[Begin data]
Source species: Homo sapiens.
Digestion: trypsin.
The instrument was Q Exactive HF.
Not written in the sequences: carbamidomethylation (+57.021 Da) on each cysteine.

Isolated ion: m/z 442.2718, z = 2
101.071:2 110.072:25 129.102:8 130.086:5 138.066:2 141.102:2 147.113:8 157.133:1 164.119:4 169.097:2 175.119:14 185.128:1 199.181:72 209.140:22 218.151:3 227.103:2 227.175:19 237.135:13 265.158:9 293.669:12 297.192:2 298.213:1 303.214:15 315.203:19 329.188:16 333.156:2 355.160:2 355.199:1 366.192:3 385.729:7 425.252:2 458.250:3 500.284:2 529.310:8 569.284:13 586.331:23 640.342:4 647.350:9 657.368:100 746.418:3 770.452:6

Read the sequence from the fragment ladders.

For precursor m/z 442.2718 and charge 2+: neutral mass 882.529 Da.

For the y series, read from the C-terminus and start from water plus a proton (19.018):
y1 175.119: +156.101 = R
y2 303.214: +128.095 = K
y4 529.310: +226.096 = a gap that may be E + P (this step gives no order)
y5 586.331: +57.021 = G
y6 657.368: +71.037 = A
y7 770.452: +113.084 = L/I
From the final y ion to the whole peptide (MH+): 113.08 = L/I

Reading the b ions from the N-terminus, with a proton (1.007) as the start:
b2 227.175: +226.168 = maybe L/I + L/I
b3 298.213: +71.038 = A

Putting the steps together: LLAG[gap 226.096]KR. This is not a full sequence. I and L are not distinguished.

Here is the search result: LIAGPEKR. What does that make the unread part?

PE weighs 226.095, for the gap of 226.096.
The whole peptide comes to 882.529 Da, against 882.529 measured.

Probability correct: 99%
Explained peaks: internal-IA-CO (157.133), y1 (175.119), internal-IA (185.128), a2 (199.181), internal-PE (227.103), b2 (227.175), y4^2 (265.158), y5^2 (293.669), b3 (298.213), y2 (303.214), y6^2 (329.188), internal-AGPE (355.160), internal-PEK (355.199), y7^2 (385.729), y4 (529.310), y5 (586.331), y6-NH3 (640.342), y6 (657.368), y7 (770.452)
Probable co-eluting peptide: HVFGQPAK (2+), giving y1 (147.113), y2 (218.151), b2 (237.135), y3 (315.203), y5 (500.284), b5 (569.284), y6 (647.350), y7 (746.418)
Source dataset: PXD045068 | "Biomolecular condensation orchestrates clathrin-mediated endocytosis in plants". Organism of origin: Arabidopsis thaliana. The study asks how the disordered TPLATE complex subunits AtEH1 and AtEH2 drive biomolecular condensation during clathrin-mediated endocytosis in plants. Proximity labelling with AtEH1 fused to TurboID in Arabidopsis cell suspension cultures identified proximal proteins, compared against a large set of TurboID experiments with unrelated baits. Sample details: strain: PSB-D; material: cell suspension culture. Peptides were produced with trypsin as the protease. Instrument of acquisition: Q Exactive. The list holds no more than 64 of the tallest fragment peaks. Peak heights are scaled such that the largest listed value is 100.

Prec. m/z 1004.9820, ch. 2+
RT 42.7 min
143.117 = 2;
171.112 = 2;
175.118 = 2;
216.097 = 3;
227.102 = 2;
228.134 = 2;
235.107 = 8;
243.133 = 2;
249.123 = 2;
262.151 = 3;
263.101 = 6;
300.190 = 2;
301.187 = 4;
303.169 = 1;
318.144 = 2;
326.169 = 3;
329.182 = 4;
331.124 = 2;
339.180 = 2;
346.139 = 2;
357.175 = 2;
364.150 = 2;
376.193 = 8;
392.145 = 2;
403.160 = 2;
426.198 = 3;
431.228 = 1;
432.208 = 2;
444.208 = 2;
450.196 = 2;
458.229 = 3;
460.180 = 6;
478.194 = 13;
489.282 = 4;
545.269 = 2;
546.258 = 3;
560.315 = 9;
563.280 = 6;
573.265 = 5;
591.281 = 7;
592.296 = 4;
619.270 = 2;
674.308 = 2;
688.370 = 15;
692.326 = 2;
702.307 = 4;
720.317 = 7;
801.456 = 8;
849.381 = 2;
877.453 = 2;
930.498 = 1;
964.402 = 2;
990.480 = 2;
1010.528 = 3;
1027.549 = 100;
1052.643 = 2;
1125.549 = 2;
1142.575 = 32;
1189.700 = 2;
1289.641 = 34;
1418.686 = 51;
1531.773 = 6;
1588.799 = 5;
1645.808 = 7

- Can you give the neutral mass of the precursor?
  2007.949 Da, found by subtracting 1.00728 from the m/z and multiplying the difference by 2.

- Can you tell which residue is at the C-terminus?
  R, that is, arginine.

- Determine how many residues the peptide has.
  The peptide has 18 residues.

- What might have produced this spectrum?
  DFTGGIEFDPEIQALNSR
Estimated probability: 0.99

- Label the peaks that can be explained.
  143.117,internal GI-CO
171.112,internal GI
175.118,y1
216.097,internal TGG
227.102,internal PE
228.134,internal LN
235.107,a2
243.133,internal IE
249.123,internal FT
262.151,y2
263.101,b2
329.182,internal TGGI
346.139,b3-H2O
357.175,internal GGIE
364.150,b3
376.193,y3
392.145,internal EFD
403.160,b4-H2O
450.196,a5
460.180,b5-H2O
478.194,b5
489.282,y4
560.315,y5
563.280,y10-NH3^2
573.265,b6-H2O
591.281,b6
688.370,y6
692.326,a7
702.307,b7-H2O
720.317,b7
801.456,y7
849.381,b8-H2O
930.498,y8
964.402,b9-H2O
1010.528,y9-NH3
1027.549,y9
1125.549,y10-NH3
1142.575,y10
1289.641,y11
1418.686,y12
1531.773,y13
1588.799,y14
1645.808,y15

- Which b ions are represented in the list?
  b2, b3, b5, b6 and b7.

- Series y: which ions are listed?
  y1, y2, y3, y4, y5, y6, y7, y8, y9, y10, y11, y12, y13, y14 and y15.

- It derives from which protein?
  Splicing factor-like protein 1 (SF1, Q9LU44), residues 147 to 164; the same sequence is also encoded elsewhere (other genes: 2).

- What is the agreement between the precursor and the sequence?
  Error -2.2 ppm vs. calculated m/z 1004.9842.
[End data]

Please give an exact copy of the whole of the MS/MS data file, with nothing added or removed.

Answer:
Source species: Homo sapiens.
Digestion: trypsin.
The instrument was Q Exactive HF.
Not written in the sequences: carbamidomethylation (+57.021 Da) on each cysteine.

Isolated ion: m/z 442.2718, z = 2
101.071:2 110.072:25 129.102:8 130.086:5 138.066:2 141.102:2 147.113:8 157.133:1 164.119:4 169.097:2 175.119:14 185.128:1 199.181:72 209.140:22 218.151:3 227.103:2 227.175:19 237.135:13 265.158:9 293.669:12 297.192:2 298.213:1 303.214:15 315.203:19 329.188:16 333.156:2 355.160:2 355.199:1 366.192:3 385.729:7 425.252:2 458.250:3 500.284:2 529.310:8 569.284:13 586.331:23 640.342:4 647.350:9 657.368:100 746.418:3 770.452:6

Read the sequence from the fragment ladders.

For precursor m/z 442.2718 and charge 2+: neutral mass 882.529 Da.

For the y series, read from the C-terminus and start from water plus a proton (19.018):
y1 175.119: +156.101 = R
y2 303.214: +128.095 = K
y4 529.310: +226.096 = a gap that may be E + P (this step gives no order)
y5 586.331: +57.021 = G
y6 657.368: +71.037 = A
y7 770.452: +113.084 = L/I
From the final y ion to the whole peptide (MH+): 113.08 = L/I

Reading the b ions from the N-terminus, with a proton (1.007) as the start:
b2 227.175: +226.168 = maybe L/I + L/I
b3 298.213: +71.038 = A

Putting the steps together: LLAG[gap 226.096]KR. This is not a full sequence. I and L are not distinguished.

Here is the search result: LIAGPEKR. What does that make the unread part?

PE weighs 226.095, for the gap of 226.096.
The whole peptide comes to 882.529 Da, against 882.529 measured.

Probability correct: 99%
Explained peaks: internal-IA-CO (157.133), y1 (175.119), internal-IA (185.128), a2 (199.181), internal-PE (227.103), b2 (227.175), y4^2 (265.158), y5^2 (293.669), b3 (298.213), y2 (303.214), y6^2 (329.188), internal-AGPE (355.160), internal-PEK (355.199), y7^2 (385.729), y4 (529.310), y5 (586.331), y6-NH3 (640.342), y6 (657.368), y7 (770.452)
Probable co-eluting peptide: HVFGQPAK (2+), giving y1 (147.113), y2 (218.151), b2 (237.135), y3 (315.203), y5 (500.284), b5 (569.284), y6 (647.350), y7 (746.418)
Source dataset: PXD045068 | "Biomolecular condensation orchestrates clathrin-mediated endocytosis in plants". Organism of origin: Arabidopsis thaliana. The study asks how the disordered TPLATE complex subunits AtEH1 and AtEH2 drive biomolecular condensation during clathrin-mediated endocytosis in plants. Proximity labelling with AtEH1 fused to TurboID in Arabidopsis cell suspension cultures identified proximal proteins, compared against a large set of TurboID experiments with unrelated baits. Sample details: strain: PSB-D; material: cell suspension culture. Peptides were produced with trypsin as the protease. Instrument of acquisition: Q Exactive. The list holds no more than 64 of the tallest fragment peaks. Peak heights are scaled such that the largest listed value is 100.

Prec. m/z 1004.9820, ch. 2+
RT 42.7 min
143.117 = 2;
171.112 = 2;
175.118 = 2;
216.097 = 3;
227.102 = 2;
228.134 = 2;
235.107 = 8;
243.133 = 2;
249.123 = 2;
262.151 = 3;
263.101 = 6;
300.190 = 2;
301.187 = 4;
303.169 = 1;
318.144 = 2;
326.169 = 3;
329.182 = 4;
331.124 = 2;
339.180 = 2;
346.139 = 2;
357.175 = 2;
364.150 = 2;
376.193 = 8;
392.145 = 2;
403.160 = 2;
426.198 = 3;
431.228 = 1;
432.208 = 2;
444.208 = 2;
450.196 = 2;
458.229 = 3;
460.180 = 6;
478.194 = 13;
489.282 = 4;
545.269 = 2;
546.258 = 3;
560.315 = 9;
563.280 = 6;
573.265 = 5;
591.281 = 7;
592.296 = 4;
619.270 = 2;
674.308 = 2;
688.370 = 15;
692.326 = 2;
702.307 = 4;
720.317 = 7;
801.456 = 8;
849.381 = 2;
877.453 = 2;
930.498 = 1;
964.402 = 2;
990.480 = 2;
1010.528 = 3;
1027.549 = 100;
1052.643 = 2;
1125.549 = 2;
1142.575 = 32;
1189.700 = 2;
1289.641 = 34;
1418.686 = 51;
1531.773 = 6;
1588.799 = 5;
1645.808 = 7

- Can you give the neutral mass of the precursor?
  2007.949 Da, found by subtracting 1.00728 from the m/z and multiplying the difference by 2.

- Can you tell which residue is at the C-terminus?
  R, that is, arginine.

- Determine how many residues the peptide has.
  The peptide has 18 residues.

- What might have produced this spectrum?
  DFTGGIEFDPEIQALNSR
Estimated probability: 0.99

- Label the peaks that can be explained.
  143.117,internal GI-CO
171.112,internal GI
175.118,y1
216.097,internal TGG
227.102,internal PE
228.134,internal LN
235.107,a2
243.133,internal IE
249.123,internal FT
262.151,y2
263.101,b2
329.182,internal TGGI
346.139,b3-H2O
357.175,internal GGIE
364.150,b3
376.193,y3
392.145,internal EFD
403.160,b4-H2O
450.196,a5
460.180,b5-H2O
478.194,b5
489.282,y4
560.315,y5
563.280,y10-NH3^2
573.265,b6-H2O
591.281,b6
688.370,y6
692.326,a7
702.307,b7-H2O
720.317,b7
801.456,y7
849.381,b8-H2O
930.498,y8
964.402,b9-H2O
1010.528,y9-NH3
1027.549,y9
1125.549,y10-NH3
1142.575,y10
1289.641,y11
1418.686,y12
1531.773,y13
1588.799,y14
1645.808,y15

- Which b ions are represented in the list?
  b2, b3, b5, b6 and b7.

- Series y: which ions are listed?
  y1, y2, y3, y4, y5, y6, y7, y8, y9, y10, y11, y12, y13, y14 and y15.

- It derives from which protein?
  Splicing factor-like protein 1 (SF1, Q9LU44), residues 147 to 164; the same sequence is also encoded elsewhere (other genes: 2).

- What is the agreement between the precursor and the sequence?
  Error -2.2 ppm vs. calculated m/z 1004.9842.